Many children have trouble falling or staying asleep, especially children who have sensory processing difficulties.
If you are looking for ways to help improve your child’s sleep, try the following strategies:
1. Shut off screens 30-60 minutes before bedtime. Research suggests that shutting off phone, tablets, and the TV at least 30 minutes before bed helps improve sleep.
2. Try a white noise machine. Some research suggests that white noise machines help people fall asleep faster and can help them stay asleep. Depending on the machine, soothing noises like static, ocean waves, crickets, and rain can help drown out background noises that may be bothersome when trying to sleep.
3. Try a weighted blanket. Weighted blankets help provide proprioceptive input to the body and can be calming and relaxing. It is suggested to start out using 5% of a child’s body weight and going up to approximately 10%. You can buy weighted blankets through various stores or websites. You can also look up DIY techniques to save some money!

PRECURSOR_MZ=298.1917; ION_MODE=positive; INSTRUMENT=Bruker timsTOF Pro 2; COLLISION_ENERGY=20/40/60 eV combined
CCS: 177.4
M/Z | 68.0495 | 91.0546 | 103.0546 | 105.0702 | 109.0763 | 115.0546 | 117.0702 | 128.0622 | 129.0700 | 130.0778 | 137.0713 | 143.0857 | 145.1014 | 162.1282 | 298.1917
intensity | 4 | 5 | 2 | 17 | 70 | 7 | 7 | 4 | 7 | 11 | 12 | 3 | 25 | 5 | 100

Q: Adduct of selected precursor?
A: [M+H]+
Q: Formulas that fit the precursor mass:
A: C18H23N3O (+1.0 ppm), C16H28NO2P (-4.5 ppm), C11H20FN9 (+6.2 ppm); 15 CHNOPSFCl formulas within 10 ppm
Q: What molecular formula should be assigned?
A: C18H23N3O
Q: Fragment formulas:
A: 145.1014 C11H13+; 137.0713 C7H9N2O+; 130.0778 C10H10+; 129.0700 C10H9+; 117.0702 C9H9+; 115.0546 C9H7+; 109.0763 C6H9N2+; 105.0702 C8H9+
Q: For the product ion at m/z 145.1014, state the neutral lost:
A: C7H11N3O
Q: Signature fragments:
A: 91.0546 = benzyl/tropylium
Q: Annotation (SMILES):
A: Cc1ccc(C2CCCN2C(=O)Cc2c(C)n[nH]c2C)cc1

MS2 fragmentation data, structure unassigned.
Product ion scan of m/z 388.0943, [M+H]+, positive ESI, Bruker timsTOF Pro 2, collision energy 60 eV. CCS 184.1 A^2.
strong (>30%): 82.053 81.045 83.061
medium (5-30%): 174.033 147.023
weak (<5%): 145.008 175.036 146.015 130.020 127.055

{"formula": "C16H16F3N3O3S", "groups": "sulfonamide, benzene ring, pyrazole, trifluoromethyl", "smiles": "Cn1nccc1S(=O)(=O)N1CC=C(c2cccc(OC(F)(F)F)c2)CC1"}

4. Try a compression sheet for the bed. Fun & Function offers a “Snuggle Sheet”, which is a soft sheet that provides light compression. Children who like hugs or deep squeezes may respond well to a compression sheet as this also provides proprioceptive input and can be calming. You can research and find a compression sheet that suits your child’s needs, or also explore DIY techniques to save money!
5. Try a deep compression massage before bedtime. Sensory Seekers, or children who are constantly “on the go” tend to crave proprioceptive input. Take a few minutes to give deep pressure to the arms, legs, and back. This may help calm and relax the body before bedtime.
6. Try diffusing essential oils. Though research is limited, diffusing 100% pure therapeutic grade essential oils have shown to help improve mild sleep issues. Lavender is the most popular oil known to be calming, but you can also try cedarwood, vanilla, chamomile, and bergamot.
7. Try a bed tent. Bed tents are made to fit over your child’s mattress, and provide an enclosed but well ventilated space for sleeping. Some children may feel more comfortable in a smaller, enclosed space. It may also help block out any natural lighting in the room.
-Marla Griswold, Occupational Therapist